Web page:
Archaeologists discovered remains of what they believe was the temple of Poseidon near Samikon, Greece, according to a report by Phys on Wednesday.
The remains were unearthed and are being researched by the Austrian Archaeological Institute together with researchers from the Johannes Gutenberg University Mainz, Kiel University and the Ephorate of Antiquities of Elis.
The location where the remains were found corresponds to the area referred to by ancient Greek historian Strabo who described the shrine some 2,000 years ago.
Why do researchers believe its the temple of Poseidon?
The area, which is near the coast of the Peloponnese, is known to have been hit with multiple tsunamis in prehistoric and historic times. While it would seem that people would avoid such an area, this could actually be further evidence for these remains being from the temple of Poseidon because he was believed to be the god responsible for earthquakes and tsunamis.
The remains were first found in 2021, but it wasn't until a few months ago that the archaeologists realized that they were probably what was left of a temple of Poseidon.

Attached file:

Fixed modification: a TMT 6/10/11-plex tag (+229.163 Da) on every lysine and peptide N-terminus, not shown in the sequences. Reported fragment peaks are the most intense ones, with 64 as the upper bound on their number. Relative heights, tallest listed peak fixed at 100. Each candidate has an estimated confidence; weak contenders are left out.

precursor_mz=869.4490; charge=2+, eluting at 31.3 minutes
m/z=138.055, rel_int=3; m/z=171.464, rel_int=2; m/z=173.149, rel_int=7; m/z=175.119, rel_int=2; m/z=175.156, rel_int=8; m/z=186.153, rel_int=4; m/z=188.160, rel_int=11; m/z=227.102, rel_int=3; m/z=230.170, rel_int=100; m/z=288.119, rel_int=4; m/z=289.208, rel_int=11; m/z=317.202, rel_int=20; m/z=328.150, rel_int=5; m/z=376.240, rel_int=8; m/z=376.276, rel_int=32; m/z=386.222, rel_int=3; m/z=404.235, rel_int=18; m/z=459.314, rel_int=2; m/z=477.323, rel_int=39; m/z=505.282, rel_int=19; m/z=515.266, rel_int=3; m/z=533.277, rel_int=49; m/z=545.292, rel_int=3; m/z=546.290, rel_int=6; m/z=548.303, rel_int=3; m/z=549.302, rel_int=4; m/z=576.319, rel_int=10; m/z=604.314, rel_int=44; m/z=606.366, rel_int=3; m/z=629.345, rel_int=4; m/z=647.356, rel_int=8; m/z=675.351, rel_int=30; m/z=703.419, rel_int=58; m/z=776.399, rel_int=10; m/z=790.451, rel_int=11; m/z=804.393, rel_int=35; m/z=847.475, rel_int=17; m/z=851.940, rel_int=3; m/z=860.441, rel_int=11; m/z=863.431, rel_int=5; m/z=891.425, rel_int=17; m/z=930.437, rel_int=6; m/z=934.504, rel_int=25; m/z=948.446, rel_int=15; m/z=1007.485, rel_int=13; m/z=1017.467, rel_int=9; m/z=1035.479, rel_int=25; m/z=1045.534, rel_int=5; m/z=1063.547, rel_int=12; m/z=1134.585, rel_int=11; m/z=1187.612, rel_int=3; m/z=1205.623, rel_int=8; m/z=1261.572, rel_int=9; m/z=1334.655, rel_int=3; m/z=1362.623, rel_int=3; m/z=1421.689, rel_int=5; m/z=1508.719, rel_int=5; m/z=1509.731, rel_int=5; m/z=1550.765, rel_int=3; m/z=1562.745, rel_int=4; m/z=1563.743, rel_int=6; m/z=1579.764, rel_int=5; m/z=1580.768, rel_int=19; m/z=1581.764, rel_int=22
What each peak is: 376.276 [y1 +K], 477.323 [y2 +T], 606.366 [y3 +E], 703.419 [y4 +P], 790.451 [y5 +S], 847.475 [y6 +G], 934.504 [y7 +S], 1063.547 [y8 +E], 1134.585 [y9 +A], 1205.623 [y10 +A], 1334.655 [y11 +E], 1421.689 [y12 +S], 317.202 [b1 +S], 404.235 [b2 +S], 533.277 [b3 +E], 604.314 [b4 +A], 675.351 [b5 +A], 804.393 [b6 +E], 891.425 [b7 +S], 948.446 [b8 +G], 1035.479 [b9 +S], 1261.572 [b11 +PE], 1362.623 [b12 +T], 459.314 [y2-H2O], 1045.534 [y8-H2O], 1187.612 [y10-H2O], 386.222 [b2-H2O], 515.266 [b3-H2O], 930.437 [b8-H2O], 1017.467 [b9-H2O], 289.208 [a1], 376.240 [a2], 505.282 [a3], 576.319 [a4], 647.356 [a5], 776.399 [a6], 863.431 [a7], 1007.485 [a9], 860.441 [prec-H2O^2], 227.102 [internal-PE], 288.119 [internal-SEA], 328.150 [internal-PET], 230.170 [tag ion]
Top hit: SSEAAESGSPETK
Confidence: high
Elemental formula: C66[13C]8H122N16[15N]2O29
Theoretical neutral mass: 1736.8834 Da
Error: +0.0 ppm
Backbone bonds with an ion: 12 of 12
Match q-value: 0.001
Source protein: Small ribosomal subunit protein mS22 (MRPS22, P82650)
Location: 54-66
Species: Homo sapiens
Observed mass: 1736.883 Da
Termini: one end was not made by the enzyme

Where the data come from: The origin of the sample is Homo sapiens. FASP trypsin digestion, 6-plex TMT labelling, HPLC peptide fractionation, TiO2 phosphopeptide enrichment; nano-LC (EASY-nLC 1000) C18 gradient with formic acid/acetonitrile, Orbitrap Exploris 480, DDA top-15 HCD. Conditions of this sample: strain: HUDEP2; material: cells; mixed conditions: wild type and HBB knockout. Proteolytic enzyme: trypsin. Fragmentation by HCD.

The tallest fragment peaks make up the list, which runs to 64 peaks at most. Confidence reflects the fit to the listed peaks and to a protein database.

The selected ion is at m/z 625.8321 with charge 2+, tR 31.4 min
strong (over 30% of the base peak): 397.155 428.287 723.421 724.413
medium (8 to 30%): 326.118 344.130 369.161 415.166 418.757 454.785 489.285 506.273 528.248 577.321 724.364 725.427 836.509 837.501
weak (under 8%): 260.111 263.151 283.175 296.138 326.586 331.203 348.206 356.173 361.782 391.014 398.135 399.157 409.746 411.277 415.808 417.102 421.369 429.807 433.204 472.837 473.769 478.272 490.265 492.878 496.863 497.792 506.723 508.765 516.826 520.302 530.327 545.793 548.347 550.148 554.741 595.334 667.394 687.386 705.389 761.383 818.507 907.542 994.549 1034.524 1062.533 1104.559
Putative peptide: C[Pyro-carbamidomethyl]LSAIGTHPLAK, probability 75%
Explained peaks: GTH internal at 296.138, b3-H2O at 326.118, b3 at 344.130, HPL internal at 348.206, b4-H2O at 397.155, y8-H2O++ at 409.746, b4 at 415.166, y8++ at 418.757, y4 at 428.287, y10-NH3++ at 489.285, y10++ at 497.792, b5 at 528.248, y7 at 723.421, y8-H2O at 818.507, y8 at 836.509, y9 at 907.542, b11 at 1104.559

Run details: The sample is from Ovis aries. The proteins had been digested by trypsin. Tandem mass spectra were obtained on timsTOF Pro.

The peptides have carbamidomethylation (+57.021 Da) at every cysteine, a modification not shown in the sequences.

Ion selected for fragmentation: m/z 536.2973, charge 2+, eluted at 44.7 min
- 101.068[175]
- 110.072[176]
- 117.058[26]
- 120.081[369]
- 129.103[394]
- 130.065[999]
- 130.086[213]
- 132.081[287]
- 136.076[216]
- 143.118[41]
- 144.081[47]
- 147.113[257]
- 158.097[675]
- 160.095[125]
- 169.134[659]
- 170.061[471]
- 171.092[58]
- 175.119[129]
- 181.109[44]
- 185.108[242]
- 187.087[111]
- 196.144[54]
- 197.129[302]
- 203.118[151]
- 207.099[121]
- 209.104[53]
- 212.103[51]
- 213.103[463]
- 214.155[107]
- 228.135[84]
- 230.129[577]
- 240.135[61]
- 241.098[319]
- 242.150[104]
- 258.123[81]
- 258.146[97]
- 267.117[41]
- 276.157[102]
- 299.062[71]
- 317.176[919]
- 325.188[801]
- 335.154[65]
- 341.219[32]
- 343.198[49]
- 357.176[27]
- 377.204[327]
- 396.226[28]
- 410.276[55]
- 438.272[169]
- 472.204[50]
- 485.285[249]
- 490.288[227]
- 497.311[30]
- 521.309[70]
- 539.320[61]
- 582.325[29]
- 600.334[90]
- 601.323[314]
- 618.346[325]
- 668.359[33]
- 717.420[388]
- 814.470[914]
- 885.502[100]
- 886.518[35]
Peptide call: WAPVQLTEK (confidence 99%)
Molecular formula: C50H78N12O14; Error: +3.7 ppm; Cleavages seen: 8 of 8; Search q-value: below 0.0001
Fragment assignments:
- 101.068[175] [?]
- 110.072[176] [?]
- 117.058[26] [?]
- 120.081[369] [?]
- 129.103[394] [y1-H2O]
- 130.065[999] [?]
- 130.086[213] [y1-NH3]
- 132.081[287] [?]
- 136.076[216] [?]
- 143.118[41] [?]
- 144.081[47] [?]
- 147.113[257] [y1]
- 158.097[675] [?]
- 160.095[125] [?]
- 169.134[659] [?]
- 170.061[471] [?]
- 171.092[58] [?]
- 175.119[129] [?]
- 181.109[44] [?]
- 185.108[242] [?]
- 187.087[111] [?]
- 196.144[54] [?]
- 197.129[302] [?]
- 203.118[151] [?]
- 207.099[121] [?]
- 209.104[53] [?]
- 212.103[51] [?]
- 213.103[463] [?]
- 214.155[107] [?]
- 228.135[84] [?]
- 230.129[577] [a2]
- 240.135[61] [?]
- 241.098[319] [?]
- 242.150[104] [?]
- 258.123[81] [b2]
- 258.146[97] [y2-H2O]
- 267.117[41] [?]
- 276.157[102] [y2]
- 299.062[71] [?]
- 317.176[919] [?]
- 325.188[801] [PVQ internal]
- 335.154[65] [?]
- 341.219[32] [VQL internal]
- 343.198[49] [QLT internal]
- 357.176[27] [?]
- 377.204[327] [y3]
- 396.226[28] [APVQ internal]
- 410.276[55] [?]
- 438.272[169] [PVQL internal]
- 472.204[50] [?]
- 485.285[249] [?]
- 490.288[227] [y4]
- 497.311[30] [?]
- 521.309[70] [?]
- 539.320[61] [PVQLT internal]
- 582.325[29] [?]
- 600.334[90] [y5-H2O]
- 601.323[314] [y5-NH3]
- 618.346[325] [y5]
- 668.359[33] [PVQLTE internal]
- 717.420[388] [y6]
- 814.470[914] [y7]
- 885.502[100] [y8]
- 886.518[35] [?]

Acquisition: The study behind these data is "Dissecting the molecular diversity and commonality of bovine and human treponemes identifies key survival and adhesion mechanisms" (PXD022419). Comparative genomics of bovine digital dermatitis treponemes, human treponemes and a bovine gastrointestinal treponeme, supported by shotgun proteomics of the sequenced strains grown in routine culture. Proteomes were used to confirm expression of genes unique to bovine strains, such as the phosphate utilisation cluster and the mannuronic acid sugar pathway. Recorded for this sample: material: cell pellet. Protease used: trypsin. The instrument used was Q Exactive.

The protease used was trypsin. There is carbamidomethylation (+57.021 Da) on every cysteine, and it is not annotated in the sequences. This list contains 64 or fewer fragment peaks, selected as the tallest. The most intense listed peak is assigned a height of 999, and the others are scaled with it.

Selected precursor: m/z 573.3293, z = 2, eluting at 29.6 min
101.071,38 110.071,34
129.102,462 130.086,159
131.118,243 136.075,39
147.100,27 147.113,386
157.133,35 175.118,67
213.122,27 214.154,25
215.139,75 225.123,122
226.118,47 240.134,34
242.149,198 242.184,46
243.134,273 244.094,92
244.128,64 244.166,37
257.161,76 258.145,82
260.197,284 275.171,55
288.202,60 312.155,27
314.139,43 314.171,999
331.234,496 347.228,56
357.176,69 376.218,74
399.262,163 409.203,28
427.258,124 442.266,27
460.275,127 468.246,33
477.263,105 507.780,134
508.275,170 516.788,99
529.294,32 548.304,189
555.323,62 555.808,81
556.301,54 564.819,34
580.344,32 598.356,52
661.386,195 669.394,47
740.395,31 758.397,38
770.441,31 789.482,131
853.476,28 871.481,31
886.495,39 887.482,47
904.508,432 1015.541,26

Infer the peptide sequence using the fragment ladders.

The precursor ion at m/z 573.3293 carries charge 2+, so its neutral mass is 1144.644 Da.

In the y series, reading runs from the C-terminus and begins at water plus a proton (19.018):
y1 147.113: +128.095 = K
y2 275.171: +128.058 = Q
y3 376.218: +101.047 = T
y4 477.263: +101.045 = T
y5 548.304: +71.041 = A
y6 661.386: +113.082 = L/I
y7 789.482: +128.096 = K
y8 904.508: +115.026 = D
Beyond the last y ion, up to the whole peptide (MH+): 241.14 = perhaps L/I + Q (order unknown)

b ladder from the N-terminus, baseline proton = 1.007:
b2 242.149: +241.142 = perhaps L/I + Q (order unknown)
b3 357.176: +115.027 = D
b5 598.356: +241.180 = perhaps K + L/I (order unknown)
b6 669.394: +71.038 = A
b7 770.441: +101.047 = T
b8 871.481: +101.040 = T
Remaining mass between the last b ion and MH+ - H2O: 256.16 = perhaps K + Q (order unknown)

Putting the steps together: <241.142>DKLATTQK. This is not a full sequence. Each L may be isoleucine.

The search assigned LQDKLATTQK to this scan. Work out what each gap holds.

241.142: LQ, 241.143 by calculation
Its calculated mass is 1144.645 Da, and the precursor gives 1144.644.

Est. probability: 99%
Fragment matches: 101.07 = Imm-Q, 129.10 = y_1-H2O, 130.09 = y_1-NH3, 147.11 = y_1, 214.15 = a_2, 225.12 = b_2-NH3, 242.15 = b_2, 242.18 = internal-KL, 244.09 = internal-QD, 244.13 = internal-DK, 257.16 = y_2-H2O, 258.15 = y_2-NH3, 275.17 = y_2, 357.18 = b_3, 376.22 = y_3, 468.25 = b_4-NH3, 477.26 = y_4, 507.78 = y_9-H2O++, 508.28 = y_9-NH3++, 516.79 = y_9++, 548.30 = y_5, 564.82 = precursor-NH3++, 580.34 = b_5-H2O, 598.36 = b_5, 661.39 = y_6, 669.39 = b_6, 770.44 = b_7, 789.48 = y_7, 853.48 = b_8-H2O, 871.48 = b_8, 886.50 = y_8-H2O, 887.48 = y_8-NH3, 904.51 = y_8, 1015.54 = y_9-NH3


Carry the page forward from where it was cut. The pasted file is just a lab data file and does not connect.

More research needs to be done on the structure, and extensive archaeological, geoarchaeological and geophysical analysis is planned for the next few years in order to give us a better understanding of what the structure was and its history.
In Greek mythology, Poseidon is the god of the sea, earthquakes and horses. He is the brother of Zeus, god of the sky and Hades, god of the underworld, and the three are considered the biggest gods of the 12 main Greek gods. He is traditionally depicted with a trident which he is believed to have used to channel his powers.